Family Law Arbitration in Kentucky: Current Case Law

In Kentucky, the right of litigants to contract for settlement of claims by arbitration is guaranteed by Section 250 of the Kentucky Constitution:

It shall be the duty of the General Assembly to enact such laws as shall be necessary and proper to decide differences by arbitrators, the arbitrators to be appointed by the parties who may choose that summary mode of adjustment.

One enabling statute, Ky. Rev. Stat. § 417.050, provides:

A written agreement to submit any existing controversy to arbitration or a provision in      written contract to submit to arbitration any controversy thereafter arising between the      parties is valid, enforceable and irrevocable, save upon such grounds as exist at law for the revocation of any contract....

Specifically excluded by the statute are arbitration agreements between employers and employees. There is no exclusion of family law claims. Expressio unius est exclusio alterius, the mention of one thing implies the intentional exclusion of another. C.D.G. v. N.J.S.[1] Thus, constitutionally family law claims may be arbitrated.

As observed by sister states, over 100 years ago the Kentucky Supreme Court recognized and enforced agreements to arbitrate family law claims in the published decisions in Masterson I,[2] Masterson II,[3] and Masterson III[4].[5],[6] Before the Masterson courts were classic family law claims of property division, child custody, visitation, child support, alimony, and attorney fees. All were settled through arbitration. The underlying procedural history is described in Masterson I:

Pending a suit brought by the appellee against his wife for separation from bed and board, due, as he avers, to her passionate outbursts of temper and violence to appellee's children by a former wife, an agreement was reached by which the parties were to live separate and apart from each other, and the question of alimony and of all property rights was left to arbitration. This agreement was entered as an order of court in the pending case. The award was duly made and reported, and by it the husband was to pay the wife $500 cash, $512.50 in one year, and a like amount in two years, with interest from date of the award. He was likewise to pay the wife the sum of $20 per annum for six years as support for an infant, custody of which was given the wife under the terms of the agreement.[7]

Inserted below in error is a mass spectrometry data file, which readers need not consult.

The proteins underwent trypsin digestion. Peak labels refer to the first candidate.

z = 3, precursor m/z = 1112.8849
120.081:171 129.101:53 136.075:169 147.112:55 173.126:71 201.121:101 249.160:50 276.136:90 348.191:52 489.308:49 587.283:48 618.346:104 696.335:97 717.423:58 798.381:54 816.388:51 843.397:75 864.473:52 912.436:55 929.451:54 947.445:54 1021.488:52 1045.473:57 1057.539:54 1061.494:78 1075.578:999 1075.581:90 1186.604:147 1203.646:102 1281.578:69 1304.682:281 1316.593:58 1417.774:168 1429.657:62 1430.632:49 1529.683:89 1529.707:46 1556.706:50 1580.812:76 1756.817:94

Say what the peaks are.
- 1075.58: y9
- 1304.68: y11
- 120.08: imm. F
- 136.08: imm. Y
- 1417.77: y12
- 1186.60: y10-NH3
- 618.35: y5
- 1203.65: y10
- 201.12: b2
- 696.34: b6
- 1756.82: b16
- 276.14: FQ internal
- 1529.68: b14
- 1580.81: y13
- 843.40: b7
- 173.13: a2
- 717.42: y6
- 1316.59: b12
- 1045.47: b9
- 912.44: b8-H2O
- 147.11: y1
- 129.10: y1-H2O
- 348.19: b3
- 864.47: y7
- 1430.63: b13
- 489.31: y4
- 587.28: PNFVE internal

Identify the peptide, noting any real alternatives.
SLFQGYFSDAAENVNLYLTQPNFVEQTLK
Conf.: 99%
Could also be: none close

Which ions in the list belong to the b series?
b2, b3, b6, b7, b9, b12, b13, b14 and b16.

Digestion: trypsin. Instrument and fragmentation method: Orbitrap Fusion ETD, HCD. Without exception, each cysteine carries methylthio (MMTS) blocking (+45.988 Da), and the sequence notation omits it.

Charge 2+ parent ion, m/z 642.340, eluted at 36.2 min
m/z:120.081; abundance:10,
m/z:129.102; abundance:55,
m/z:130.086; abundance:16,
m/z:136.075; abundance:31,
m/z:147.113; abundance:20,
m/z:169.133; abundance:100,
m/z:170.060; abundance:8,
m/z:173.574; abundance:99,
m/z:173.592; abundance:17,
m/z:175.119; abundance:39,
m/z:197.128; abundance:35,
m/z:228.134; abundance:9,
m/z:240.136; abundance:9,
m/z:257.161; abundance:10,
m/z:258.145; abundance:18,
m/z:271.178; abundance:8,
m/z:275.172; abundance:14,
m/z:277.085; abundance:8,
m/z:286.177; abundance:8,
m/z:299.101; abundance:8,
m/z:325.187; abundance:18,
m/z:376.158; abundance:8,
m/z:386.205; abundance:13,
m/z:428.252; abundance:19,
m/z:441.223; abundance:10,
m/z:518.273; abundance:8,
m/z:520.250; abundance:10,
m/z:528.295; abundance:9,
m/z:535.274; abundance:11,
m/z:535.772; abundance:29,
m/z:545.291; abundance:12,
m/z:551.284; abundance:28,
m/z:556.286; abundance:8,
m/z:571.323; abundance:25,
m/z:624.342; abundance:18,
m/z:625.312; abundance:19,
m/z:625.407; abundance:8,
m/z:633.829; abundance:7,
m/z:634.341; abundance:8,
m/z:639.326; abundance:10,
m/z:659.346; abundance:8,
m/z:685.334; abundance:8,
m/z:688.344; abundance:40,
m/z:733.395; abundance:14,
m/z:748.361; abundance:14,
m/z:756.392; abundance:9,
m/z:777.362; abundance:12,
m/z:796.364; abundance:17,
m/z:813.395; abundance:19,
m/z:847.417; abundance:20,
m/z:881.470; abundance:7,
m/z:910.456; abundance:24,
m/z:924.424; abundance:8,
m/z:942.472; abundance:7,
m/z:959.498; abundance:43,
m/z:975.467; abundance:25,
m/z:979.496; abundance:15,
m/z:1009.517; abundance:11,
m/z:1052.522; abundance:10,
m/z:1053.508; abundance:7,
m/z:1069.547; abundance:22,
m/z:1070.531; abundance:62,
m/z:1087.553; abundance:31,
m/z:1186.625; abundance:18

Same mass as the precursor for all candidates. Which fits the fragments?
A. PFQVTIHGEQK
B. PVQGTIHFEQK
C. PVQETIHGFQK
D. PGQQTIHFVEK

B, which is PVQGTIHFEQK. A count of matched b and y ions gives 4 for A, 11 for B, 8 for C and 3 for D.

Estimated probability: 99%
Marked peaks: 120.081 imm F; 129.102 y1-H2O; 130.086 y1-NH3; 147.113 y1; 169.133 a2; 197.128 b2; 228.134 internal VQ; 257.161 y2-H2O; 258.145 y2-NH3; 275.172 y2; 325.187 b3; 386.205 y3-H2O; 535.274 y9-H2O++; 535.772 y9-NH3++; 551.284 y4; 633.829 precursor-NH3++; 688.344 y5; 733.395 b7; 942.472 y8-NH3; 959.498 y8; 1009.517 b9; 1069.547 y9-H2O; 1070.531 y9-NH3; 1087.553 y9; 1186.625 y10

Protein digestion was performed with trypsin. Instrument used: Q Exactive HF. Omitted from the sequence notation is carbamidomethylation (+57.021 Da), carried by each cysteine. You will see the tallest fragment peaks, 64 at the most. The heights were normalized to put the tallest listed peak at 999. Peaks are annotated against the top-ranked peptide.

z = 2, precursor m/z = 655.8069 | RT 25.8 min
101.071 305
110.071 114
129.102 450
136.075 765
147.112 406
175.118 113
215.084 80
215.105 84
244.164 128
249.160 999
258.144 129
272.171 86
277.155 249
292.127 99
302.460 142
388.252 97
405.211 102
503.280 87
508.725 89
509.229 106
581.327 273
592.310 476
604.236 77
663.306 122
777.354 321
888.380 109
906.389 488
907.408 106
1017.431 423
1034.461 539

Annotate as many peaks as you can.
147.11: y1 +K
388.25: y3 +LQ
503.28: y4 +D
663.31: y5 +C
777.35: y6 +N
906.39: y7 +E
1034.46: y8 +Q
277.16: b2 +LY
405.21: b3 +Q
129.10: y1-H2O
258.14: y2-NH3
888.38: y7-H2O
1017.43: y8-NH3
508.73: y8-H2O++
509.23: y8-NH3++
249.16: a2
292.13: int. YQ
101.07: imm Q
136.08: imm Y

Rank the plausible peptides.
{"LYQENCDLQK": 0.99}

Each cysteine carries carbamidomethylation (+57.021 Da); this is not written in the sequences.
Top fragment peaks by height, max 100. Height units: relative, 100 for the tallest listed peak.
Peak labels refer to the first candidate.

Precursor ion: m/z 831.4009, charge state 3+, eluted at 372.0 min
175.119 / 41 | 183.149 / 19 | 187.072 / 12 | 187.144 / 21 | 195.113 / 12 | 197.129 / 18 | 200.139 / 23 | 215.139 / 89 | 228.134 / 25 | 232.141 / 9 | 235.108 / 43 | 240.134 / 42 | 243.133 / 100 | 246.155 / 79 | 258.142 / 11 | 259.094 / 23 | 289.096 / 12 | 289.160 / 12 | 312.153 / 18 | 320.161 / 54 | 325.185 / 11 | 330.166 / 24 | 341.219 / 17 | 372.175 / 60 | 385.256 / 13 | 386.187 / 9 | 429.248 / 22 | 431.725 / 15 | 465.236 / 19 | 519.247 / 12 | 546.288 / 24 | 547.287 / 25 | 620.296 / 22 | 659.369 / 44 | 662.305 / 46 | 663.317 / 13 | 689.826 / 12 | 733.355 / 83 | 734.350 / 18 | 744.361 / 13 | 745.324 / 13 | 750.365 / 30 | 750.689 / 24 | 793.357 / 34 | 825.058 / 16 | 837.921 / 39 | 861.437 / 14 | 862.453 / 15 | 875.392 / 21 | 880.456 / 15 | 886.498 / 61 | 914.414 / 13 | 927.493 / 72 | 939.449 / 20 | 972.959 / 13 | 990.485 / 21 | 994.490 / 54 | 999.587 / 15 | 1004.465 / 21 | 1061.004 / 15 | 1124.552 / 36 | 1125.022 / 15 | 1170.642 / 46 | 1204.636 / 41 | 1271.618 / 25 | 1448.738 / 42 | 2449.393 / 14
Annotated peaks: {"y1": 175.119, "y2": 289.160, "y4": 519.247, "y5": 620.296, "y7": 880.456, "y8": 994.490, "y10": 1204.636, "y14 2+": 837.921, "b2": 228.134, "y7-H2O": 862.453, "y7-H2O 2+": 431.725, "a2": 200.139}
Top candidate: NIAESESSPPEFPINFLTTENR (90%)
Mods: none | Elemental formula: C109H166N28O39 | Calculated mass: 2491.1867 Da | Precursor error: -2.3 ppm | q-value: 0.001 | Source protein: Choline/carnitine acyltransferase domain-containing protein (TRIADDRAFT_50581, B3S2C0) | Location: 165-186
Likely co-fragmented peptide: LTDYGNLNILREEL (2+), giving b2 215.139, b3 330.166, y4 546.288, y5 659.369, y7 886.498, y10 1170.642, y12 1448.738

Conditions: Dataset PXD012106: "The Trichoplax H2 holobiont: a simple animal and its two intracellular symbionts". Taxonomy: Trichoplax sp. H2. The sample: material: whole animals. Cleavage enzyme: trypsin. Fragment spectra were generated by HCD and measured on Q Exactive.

Vacating the trial court’s judgment, in favor of the arbitrators’ award, that court held:

As the arbitrators selected by these parties to adjust this question heard proof, and did adjust it, apparently to the satisfaction of both husband and wife at the time, although the finding by consent was subsequently abandoned,-but by the wife from sheer necessity, -we are convinced that the award was a just and equitable one, and the wife should be adjudged substantially the amount fixed therein.[8]

Directly addressing the enforceability of the arbitrated agreement, the Masterson II court held:

Pending the original controversy between the husband and wife, they agreed upon a permanent separation, and, in contemplation thereof, further agreed to leave to arbitrators the matters of settlement of alimony and custody and support of the children. The arbitrators selected returned their award into court, which for some reason appears not to have been enforced, and the litigation was prosecuted. This court, however, on the former appeal, took the agreement to arbitrate as valid, and adopted the award as a just basis of settlement of the question of alimony… But no case has been cited in which it has been decided that such contracts are void if made in contemplation of the continuance of a previous separation, or in contemplation of an immediate separation where disagreements have taken place between the husband and wife. On the contrary, it has been decided in numerous cases that the husband's contract to support the wife, made under such circumstances, is valid. Clancy, Husb. & W. p. 397, c. 4; 2 Story, Eq. Jur. §§ 1427, 1428.[9]

Two years after Masterson II, the Court decided Masterson III. In that decision it reaffirmed its earlier decisions to enforce the parties’ arbitrated settlement and affirmed the trial court’s later decision to change custody based on new evidence.[10]